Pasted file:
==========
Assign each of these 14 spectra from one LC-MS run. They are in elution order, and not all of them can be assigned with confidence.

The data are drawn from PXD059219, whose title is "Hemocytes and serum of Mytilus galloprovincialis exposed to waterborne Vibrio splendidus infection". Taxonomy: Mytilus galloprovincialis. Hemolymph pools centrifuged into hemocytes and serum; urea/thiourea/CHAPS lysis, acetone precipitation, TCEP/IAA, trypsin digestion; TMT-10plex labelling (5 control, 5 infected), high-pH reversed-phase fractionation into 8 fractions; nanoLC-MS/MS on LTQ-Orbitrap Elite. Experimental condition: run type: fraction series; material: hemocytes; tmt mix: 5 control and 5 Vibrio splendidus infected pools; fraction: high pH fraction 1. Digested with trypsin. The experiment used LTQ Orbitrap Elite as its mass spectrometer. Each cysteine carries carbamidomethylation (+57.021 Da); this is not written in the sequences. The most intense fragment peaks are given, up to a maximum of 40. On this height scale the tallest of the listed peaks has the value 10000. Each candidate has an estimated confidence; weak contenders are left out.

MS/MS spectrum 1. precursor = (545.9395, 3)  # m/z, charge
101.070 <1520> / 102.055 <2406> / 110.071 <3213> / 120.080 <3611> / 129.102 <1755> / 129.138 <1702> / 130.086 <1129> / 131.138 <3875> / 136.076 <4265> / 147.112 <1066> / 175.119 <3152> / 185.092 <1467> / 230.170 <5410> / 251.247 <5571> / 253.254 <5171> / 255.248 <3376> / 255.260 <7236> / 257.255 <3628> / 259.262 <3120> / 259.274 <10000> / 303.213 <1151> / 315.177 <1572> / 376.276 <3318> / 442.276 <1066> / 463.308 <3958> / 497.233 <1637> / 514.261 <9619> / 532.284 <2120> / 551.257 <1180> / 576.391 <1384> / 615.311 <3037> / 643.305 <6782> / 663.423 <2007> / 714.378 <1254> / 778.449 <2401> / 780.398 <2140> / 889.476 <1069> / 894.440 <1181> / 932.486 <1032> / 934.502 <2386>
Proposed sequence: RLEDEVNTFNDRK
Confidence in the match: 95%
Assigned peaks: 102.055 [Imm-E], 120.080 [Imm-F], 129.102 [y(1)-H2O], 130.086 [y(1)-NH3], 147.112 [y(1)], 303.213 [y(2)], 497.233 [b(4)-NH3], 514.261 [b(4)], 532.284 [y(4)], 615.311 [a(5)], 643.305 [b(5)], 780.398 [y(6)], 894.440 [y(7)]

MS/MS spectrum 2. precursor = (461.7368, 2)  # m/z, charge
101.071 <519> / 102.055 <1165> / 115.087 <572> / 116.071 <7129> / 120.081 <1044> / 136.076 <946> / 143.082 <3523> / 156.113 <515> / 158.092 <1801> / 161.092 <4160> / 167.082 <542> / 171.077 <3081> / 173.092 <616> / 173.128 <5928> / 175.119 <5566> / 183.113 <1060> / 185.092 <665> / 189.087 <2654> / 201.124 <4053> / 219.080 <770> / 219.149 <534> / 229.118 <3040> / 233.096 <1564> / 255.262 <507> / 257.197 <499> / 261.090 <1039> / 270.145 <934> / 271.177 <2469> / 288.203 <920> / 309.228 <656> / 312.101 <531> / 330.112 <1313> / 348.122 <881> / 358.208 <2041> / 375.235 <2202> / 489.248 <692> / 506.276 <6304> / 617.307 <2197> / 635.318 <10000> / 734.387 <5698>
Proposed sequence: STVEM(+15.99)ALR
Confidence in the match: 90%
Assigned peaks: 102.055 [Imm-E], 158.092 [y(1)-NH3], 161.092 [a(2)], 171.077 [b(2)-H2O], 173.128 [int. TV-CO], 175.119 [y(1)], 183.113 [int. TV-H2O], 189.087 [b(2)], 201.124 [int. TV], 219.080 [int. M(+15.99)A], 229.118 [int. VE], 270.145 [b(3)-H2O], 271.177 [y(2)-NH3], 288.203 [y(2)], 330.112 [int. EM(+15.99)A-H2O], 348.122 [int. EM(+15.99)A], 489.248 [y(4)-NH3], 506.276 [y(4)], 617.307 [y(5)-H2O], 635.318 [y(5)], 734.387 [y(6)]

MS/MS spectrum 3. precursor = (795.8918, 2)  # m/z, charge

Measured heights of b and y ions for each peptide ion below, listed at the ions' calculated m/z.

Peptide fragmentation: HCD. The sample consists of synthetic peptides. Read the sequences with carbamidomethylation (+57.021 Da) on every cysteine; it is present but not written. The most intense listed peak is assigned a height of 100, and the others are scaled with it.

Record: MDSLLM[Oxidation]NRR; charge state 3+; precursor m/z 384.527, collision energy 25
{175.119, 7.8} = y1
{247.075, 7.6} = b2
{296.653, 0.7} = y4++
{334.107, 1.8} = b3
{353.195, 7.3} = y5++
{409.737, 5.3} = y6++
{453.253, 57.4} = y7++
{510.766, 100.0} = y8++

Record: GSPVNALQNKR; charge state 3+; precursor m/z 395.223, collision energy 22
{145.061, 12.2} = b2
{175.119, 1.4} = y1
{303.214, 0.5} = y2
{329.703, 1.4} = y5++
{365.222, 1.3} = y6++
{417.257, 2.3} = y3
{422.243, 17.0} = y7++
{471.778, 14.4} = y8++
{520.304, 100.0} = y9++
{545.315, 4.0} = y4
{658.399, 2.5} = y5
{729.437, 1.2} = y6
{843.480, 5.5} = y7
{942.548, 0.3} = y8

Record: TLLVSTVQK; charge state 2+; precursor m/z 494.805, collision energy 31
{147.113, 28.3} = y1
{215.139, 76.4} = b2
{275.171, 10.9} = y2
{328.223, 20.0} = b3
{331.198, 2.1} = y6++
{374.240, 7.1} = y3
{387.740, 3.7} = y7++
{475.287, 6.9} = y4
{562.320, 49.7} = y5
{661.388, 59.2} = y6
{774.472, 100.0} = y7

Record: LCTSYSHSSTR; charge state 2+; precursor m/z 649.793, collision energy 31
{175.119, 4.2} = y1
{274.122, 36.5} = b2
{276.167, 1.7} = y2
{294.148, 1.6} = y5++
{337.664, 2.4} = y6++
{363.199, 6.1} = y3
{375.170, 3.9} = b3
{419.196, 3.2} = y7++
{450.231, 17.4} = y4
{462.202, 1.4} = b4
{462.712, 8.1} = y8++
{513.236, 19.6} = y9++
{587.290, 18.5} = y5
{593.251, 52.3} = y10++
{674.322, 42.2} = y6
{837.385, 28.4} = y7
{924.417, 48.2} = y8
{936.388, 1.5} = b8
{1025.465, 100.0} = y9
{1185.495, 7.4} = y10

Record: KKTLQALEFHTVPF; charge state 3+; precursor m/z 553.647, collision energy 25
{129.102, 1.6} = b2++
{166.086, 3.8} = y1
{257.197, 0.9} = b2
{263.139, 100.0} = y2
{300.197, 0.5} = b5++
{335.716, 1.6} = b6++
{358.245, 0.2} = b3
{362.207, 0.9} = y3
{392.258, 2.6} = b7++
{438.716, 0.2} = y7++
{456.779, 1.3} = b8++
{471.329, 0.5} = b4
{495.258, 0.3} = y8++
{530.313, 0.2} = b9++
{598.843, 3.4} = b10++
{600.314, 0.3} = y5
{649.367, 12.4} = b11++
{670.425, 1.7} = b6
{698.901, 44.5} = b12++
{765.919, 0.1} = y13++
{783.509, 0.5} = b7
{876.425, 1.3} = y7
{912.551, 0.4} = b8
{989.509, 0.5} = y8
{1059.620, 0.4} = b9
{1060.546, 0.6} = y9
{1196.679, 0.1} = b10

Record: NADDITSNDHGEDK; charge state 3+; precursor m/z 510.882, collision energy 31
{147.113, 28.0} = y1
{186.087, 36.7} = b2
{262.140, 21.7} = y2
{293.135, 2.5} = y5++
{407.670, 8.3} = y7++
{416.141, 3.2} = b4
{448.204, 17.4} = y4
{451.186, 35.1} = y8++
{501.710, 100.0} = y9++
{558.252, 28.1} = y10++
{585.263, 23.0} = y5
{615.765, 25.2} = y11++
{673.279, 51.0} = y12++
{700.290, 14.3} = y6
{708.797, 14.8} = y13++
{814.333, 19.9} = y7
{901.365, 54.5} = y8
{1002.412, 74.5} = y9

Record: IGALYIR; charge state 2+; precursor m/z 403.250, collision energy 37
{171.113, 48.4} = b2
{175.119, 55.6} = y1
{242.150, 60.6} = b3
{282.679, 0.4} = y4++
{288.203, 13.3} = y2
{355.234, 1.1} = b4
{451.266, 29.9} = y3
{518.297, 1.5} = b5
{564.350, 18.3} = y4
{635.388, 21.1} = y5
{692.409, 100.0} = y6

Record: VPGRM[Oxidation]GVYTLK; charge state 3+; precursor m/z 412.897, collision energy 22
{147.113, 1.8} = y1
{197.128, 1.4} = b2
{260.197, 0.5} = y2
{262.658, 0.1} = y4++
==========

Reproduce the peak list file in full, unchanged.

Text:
Assign each of these 14 spectra from one LC-MS run. They are in elution order, and not all of them can be assigned with confidence.

The data are drawn from PXD059219, whose title is "Hemocytes and serum of Mytilus galloprovincialis exposed to waterborne Vibrio splendidus infection". Taxonomy: Mytilus galloprovincialis. Hemolymph pools centrifuged into hemocytes and serum; urea/thiourea/CHAPS lysis, acetone precipitation, TCEP/IAA, trypsin digestion; TMT-10plex labelling (5 control, 5 infected), high-pH reversed-phase fractionation into 8 fractions; nanoLC-MS/MS on LTQ-Orbitrap Elite. Experimental condition: run type: fraction series; material: hemocytes; tmt mix: 5 control and 5 Vibrio splendidus infected pools; fraction: high pH fraction 1. Digested with trypsin. The experiment used LTQ Orbitrap Elite as its mass spectrometer. Each cysteine carries carbamidomethylation (+57.021 Da); this is not written in the sequences. The most intense fragment peaks are given, up to a maximum of 40. On this height scale the tallest of the listed peaks has the value 10000. Each candidate has an estimated confidence; weak contenders are left out.

MS/MS spectrum 1. precursor = (545.9395, 3)  # m/z, charge
101.070 <1520> / 102.055 <2406> / 110.071 <3213> / 120.080 <3611> / 129.102 <1755> / 129.138 <1702> / 130.086 <1129> / 131.138 <3875> / 136.076 <4265> / 147.112 <1066> / 175.119 <3152> / 185.092 <1467> / 230.170 <5410> / 251.247 <5571> / 253.254 <5171> / 255.248 <3376> / 255.260 <7236> / 257.255 <3628> / 259.262 <3120> / 259.274 <10000> / 303.213 <1151> / 315.177 <1572> / 376.276 <3318> / 442.276 <1066> / 463.308 <3958> / 497.233 <1637> / 514.261 <9619> / 532.284 <2120> / 551.257 <1180> / 576.391 <1384> / 615.311 <3037> / 643.305 <6782> / 663.423 <2007> / 714.378 <1254> / 778.449 <2401> / 780.398 <2140> / 889.476 <1069> / 894.440 <1181> / 932.486 <1032> / 934.502 <2386>
Proposed sequence: RLEDEVNTFNDRK
Confidence in the match: 95%
Assigned peaks: 102.055 [Imm-E], 120.080 [Imm-F], 129.102 [y(1)-H2O], 130.086 [y(1)-NH3], 147.112 [y(1)], 303.213 [y(2)], 497.233 [b(4)-NH3], 514.261 [b(4)], 532.284 [y(4)], 615.311 [a(5)], 643.305 [b(5)], 780.398 [y(6)], 894.440 [y(7)]

MS/MS spectrum 2. precursor = (461.7368, 2)  # m/z, charge
101.071 <519> / 102.055 <1165> / 115.087 <572> / 116.071 <7129> / 120.081 <1044> / 136.076 <946> / 143.082 <3523> / 156.113 <515> / 158.092 <1801> / 161.092 <4160> / 167.082 <542> / 171.077 <3081> / 173.092 <616> / 173.128 <5928> / 175.119 <5566> / 183.113 <1060> / 185.092 <665> / 189.087 <2654> / 201.124 <4053> / 219.080 <770> / 219.149 <534> / 229.118 <3040> / 233.096 <1564> / 255.262 <507> / 257.197 <499> / 261.090 <1039> / 270.145 <934> / 271.177 <2469> / 288.203 <920> / 309.228 <656> / 312.101 <531> / 330.112 <1313> / 348.122 <881> / 358.208 <2041> / 375.235 <2202> / 489.248 <692> / 506.276 <6304> / 617.307 <2197> / 635.318 <10000> / 734.387 <5698>
Proposed sequence: STVEM(+15.99)ALR
Confidence in the match: 90%
Assigned peaks: 102.055 [Imm-E], 158.092 [y(1)-NH3], 161.092 [a(2)], 171.077 [b(2)-H2O], 173.128 [int. TV-CO], 175.119 [y(1)], 183.113 [int. TV-H2O], 189.087 [b(2)], 201.124 [int. TV], 219.080 [int. M(+15.99)A], 229.118 [int. VE], 270.145 [b(3)-H2O], 271.177 [y(2)-NH3], 288.203 [y(2)], 330.112 [int. EM(+15.99)A-H2O], 348.122 [int. EM(+15.99)A], 489.248 [y(4)-NH3], 506.276 [y(4)], 617.307 [y(5)-H2O], 635.318 [y(5)], 734.387 [y(6)]

MS/MS spectrum 3. precursor = (795.8918, 2)  # m/z, charge

Measured heights of b and y ions for each peptide ion below, listed at the ions' calculated m/z.

Peptide fragmentation: HCD. The sample consists of synthetic peptides. Read the sequences with carbamidomethylation (+57.021 Da) on every cysteine; it is present but not written. The most intense listed peak is assigned a height of 100, and the others are scaled with it.

Record: MDSLLM[Oxidation]NRR; charge state 3+; precursor m/z 384.527, collision energy 25
{175.119, 7.8} = y1
{247.075, 7.6} = b2
{296.653, 0.7} = y4++
{334.107, 1.8} = b3
{353.195, 7.3} = y5++
{409.737, 5.3} = y6++
{453.253, 57.4} = y7++
{510.766, 100.0} = y8++

Record: GSPVNALQNKR; charge state 3+; precursor m/z 395.223, collision energy 22
{145.061, 12.2} = b2
{175.119, 1.4} = y1
{303.214, 0.5} = y2
{329.703, 1.4} = y5++
{365.222, 1.3} = y6++
{417.257, 2.3} = y3
{422.243, 17.0} = y7++
{471.778, 14.4} = y8++
{520.304, 100.0} = y9++
{545.315, 4.0} = y4
{658.399, 2.5} = y5
{729.437, 1.2} = y6
{843.480, 5.5} = y7
{942.548, 0.3} = y8

Record: TLLVSTVQK; charge state 2+; precursor m/z 494.805, collision energy 31
{147.113, 28.3} = y1
{215.139, 76.4} = b2
{275.171, 10.9} = y2
{328.223, 20.0} = b3
{331.198, 2.1} = y6++
{374.240, 7.1} = y3
{387.740, 3.7} = y7++
{475.287, 6.9} = y4
{562.320, 49.7} = y5
{661.388, 59.2} = y6
{774.472, 100.0} = y7

Record: LCTSYSHSSTR; charge state 2+; precursor m/z 649.793, collision energy 31
{175.119, 4.2} = y1
{274.122, 36.5} = b2
{276.167, 1.7} = y2
{294.148, 1.6} = y5++
{337.664, 2.4} = y6++
{363.199, 6.1} = y3
{375.170, 3.9} = b3
{419.196, 3.2} = y7++
{450.231, 17.4} = y4
{462.202, 1.4} = b4
{462.712, 8.1} = y8++
{513.236, 19.6} = y9++
{587.290, 18.5} = y5
{593.251, 52.3} = y10++
{674.322, 42.2} = y6
{837.385, 28.4} = y7
{924.417, 48.2} = y8
{936.388, 1.5} = b8
{1025.465, 100.0} = y9
{1185.495, 7.4} = y10

Record: KKTLQALEFHTVPF; charge state 3+; precursor m/z 553.647, collision energy 25
{129.102, 1.6} = b2++
{166.086, 3.8} = y1
{257.197, 0.9} = b2
{263.139, 100.0} = y2
{300.197, 0.5} = b5++
{335.716, 1.6} = b6++
{358.245, 0.2} = b3
{362.207, 0.9} = y3
{392.258, 2.6} = b7++
{438.716, 0.2} = y7++
{456.779, 1.3} = b8++
{471.329, 0.5} = b4
{495.258, 0.3} = y8++
{530.313, 0.2} = b9++
{598.843, 3.4} = b10++
{600.314, 0.3} = y5
{649.367, 12.4} = b11++
{670.425, 1.7} = b6
{698.901, 44.5} = b12++
{765.919, 0.1} = y13++
{783.509, 0.5} = b7
{876.425, 1.3} = y7
{912.551, 0.4} = b8
{989.509, 0.5} = y8
{1059.620, 0.4} = b9
{1060.546, 0.6} = y9
{1196.679, 0.1} = b10

Record: NADDITSNDHGEDK; charge state 3+; precursor m/z 510.882, collision energy 31
{147.113, 28.0} = y1
{186.087, 36.7} = b2
{262.140, 21.7} = y2
{293.135, 2.5} = y5++
{407.670, 8.3} = y7++
{416.141, 3.2} = b4
{448.204, 17.4} = y4
{451.186, 35.1} = y8++
{501.710, 100.0} = y9++
{558.252, 28.1} = y10++
{585.263, 23.0} = y5
{615.765, 25.2} = y11++
{673.279, 51.0} = y12++
{700.290, 14.3} = y6
{708.797, 14.8} = y13++
{814.333, 19.9} = y7
{901.365, 54.5} = y8
{1002.412, 74.5} = y9

Record: IGALYIR; charge state 2+; precursor m/z 403.250, collision energy 37
{171.113, 48.4} = b2
{175.119, 55.6} = y1
{242.150, 60.6} = b3
{282.679, 0.4} = y4++
{288.203, 13.3} = y2
{355.234, 1.1} = b4
{451.266, 29.9} = y3
{518.297, 1.5} = b5
{564.350, 18.3} = y4
{635.388, 21.1} = y5
{692.409, 100.0} = y6

Record: VPGRM[Oxidation]GVYTLK; charge state 3+; precursor m/z 412.897, collision energy 22
{147.113, 1.8} = y1
{197.128, 1.4} = b2
{260.197, 0.5} = y2
{262.658, 0.1} = y4++